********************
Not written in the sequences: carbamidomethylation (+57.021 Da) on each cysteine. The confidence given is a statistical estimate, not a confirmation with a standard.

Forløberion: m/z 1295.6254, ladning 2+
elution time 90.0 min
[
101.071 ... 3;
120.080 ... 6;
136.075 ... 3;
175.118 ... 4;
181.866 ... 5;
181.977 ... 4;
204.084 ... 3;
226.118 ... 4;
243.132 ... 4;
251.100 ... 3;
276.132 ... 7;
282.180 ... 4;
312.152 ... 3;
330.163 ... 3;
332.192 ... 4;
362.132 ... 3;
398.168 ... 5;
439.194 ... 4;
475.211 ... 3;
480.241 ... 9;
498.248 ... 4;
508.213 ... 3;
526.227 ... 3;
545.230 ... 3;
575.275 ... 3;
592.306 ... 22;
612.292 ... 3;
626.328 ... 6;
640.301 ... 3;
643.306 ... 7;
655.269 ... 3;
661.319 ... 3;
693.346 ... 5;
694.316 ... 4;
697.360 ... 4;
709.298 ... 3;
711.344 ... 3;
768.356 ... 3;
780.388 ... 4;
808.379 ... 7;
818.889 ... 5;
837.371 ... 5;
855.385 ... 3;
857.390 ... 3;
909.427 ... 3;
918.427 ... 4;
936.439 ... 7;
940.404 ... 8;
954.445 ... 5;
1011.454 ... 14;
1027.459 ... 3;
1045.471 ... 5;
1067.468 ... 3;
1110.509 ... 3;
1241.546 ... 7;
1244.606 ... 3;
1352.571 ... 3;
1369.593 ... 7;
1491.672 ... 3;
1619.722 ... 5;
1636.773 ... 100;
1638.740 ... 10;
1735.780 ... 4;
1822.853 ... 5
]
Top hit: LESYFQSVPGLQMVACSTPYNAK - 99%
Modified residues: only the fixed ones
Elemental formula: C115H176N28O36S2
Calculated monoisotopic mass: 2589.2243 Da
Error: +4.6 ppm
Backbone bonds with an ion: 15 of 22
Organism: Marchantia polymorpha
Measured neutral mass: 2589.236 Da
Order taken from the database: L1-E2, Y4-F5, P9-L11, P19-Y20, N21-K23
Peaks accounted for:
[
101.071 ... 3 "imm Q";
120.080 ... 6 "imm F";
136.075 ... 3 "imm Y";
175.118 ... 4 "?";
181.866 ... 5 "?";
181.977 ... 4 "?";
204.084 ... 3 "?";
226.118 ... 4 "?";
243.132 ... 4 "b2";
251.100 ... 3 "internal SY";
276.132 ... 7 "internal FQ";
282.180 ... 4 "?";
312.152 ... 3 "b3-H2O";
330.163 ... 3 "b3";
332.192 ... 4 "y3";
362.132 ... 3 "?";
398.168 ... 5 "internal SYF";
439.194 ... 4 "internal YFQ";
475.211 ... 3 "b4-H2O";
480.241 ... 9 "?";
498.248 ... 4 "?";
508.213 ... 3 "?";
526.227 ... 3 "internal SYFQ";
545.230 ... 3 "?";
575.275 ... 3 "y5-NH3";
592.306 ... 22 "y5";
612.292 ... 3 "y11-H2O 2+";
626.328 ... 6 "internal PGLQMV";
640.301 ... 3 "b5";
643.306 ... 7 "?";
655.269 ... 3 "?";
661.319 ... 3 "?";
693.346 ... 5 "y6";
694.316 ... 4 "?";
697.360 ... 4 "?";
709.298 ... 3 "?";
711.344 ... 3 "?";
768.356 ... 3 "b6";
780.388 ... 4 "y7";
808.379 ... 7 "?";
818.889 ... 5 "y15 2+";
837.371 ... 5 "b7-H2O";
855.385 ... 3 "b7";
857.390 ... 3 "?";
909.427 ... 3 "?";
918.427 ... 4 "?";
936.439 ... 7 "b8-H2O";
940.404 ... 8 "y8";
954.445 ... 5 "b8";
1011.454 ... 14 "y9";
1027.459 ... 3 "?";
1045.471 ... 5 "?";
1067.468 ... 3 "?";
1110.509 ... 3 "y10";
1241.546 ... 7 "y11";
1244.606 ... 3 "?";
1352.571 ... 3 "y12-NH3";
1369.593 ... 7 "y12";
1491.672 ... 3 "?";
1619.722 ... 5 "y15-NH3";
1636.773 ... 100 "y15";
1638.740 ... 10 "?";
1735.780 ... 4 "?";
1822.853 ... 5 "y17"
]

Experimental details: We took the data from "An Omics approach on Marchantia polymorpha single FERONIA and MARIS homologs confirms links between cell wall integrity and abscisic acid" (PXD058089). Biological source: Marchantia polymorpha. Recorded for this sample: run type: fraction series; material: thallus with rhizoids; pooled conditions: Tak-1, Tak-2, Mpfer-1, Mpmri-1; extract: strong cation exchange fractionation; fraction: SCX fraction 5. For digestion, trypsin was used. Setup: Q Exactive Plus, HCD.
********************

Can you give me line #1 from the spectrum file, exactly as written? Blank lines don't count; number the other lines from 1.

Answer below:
Not written in the sequences: carbamidomethylation (+57.021 Da) on each cysteine. The confidence given is a statistical estimate, not a confirmation with a standard.